• Galactic Superpower: After the events of the last story, the Tau'ri are well on their way to becoming this.
  • Gruesome Grandparent: The Tau'ri are still performing operations to recover all of the children seized by their grandparents on Sagittaron to 'protect' them from their unbeliever parents. Few were treated well.
    • Some of the Colonial religious extremists are prepared to kill their grandchildren rather than give them back to their parents.
  • Humans Advance Swiftly: Compared to the Race? Oh yes. The Opochti are advancing quicker than the Race realized as well, as they had made an unexpected jump in firearms technology by the time the Race had arrived. The Race are amazed at how quickly the Opochti have advanced.
  • Interservice Rivalry: Invoked in Tau'ri special forces doctrine. The rivalries between teams are friendly, but they do improve efficiency.
  • Invading Refugees: One of the initial Tau'ri theories about the Race's arrival. Quickly disproven when they realize how many weapons their ships carry.
  • It's Probably Nothing: The reason the Race ships went undetected until they began using their maneuvering thrusters. The Tau'ri were aware of them, but believed that they were a cluster of asteroids on a strange trajectory.
    • In contrast, Atvar is much more concerned about receiving broadcasts from planets that he knows do not support life capable of broadcasting. Even after receiving a reasonable explanation for the phenomena, he remains uneasy.
  • It's Quiet… Too Quiet: A Race hunter and tracker realized something is wrong before anyone else because of this trope. He knows that the woods aren't usually that quiet at night.
  • Know When to Fold Them: The Tau'ri special forces team abandons their initial assault on Race forces when the Race mobilized helicopters. They're ready for them next time.
  • La Résistance: One is alive and active on Ovea to resist the Race's occupation. Even before receiving help from the Tau'ri, they were surprisingly effective thorns in Straha's side.
  • Legendary Weapon: Prince Unia can identify himself to any Opochti by flashing his sword.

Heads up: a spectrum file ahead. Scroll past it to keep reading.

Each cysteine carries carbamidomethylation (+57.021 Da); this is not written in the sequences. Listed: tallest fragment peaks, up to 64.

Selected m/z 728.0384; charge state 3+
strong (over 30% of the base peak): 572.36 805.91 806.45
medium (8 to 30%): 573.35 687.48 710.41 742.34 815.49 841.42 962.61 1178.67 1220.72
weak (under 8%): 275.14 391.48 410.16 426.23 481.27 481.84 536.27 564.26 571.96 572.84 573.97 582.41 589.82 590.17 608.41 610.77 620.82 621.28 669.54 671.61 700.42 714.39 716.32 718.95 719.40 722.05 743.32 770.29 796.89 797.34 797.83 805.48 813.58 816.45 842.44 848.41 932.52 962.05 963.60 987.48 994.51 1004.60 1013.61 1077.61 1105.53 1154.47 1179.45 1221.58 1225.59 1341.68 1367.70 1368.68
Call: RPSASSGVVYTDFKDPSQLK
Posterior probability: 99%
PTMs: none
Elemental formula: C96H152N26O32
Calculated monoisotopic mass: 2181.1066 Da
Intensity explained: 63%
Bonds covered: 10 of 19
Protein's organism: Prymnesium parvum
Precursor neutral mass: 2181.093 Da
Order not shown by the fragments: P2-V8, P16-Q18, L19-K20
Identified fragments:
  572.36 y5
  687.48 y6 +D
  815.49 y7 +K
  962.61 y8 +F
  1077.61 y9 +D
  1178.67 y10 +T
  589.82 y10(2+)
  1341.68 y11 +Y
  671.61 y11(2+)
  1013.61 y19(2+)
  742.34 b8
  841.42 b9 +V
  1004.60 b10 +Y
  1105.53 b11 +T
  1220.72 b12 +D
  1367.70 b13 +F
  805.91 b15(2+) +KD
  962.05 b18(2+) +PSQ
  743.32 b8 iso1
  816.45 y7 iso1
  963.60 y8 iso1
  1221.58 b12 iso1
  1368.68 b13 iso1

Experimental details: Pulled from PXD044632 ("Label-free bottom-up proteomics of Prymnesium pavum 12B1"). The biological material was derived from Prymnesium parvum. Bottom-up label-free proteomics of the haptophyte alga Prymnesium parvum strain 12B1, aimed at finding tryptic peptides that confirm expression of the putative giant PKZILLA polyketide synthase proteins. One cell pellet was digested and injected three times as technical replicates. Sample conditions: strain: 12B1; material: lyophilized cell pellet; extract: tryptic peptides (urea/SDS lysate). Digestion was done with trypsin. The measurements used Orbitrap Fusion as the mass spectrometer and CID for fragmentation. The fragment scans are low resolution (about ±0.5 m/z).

• The Most Wanted: Prince Unia is public enemy number one as far as the Race is concerned.
  • Outside-Context Problem: All over the place.
    • The Tau'ri have never made contact with a spacefaring race without faster-than-light travel.
    • The Race have never conceived of a civilization more powerful than theirs, and they do not take well to learning of their true position on the galactic food chain.
    • Ironically, the Opochti take the revelations about the state of the galaxy much better than the Colonials or the Race, despite being a medieval society.
  • Plot Parallel: The situation with the kidnapped Saggitaron children mirrors Straha's plan to kidnap Opochti children and raise them in the ways of the Race.
  • Plug 'n' Play Technology: Averted. The Race's systems are so primitive that the Tau'ri have real difficulty hacking into them.
  • Puppet King: Or President. President Laura Roslin of the Twelve Colonies is not having a good time. Among her many problems, she is very aware that the Baltars hold the real power in politics.
  • Rebel Leader: Mixed with Royals Who Actually Do Something, Prince Unia of the Opochti is the leader and face of the resistance on Ovea.
  • Slave to PR: One of the Tau'ri's main problems when performing operations in the Colonies.
    • Dragging brainwashed children away from their abusive grandparents is the right thing to do, but it still doesn't look good, especially when filmed and framed by a Sagittaron news crew.
    • When a number of kidnapped children are discovered during a covert raid on arms dealers, the Tau'ri have to quickly disguise the below-board aspects of the mission
    • The Race runs into the wrong side of this trope as well, when the extent of Straha's crimes on Ovea become clear the Tau'ri public rise against the Race.
  • Take Me to Your Leader: It is a first-contact story.
    • The Race demand to see the Tau'ri's Emperor, which leads to a major example of Culture Clash.
    • The Tau'ri special forces have the Opochti resistance introduce them to their leader, Prince Unia.
  • Universal Translator: The Tau'ri generally deal with the descendants of the Goa'uld's slaves, where the language is descended from Earth roots. This all goes to pieces when they encounter the Race and Opochti, whose language comes from a different tree.
  • Vicariously Ambitious: Dr. Jenny Oldstone's plan is beginning to pay dividends. Dr. Baltar is predicted as the next president of the Colonies, and observers have no doubt that he would earn all three terms. It's predicted that she will run for President after him, capitalizing on the goodwill and public presence she's cultivated.
  • You Have GOT to Be Kidding Me!: The word-for-word reaction from some poor Tau'ri intelligence officer when they realize that the latest information the Race has on Earth is from 900 years ago.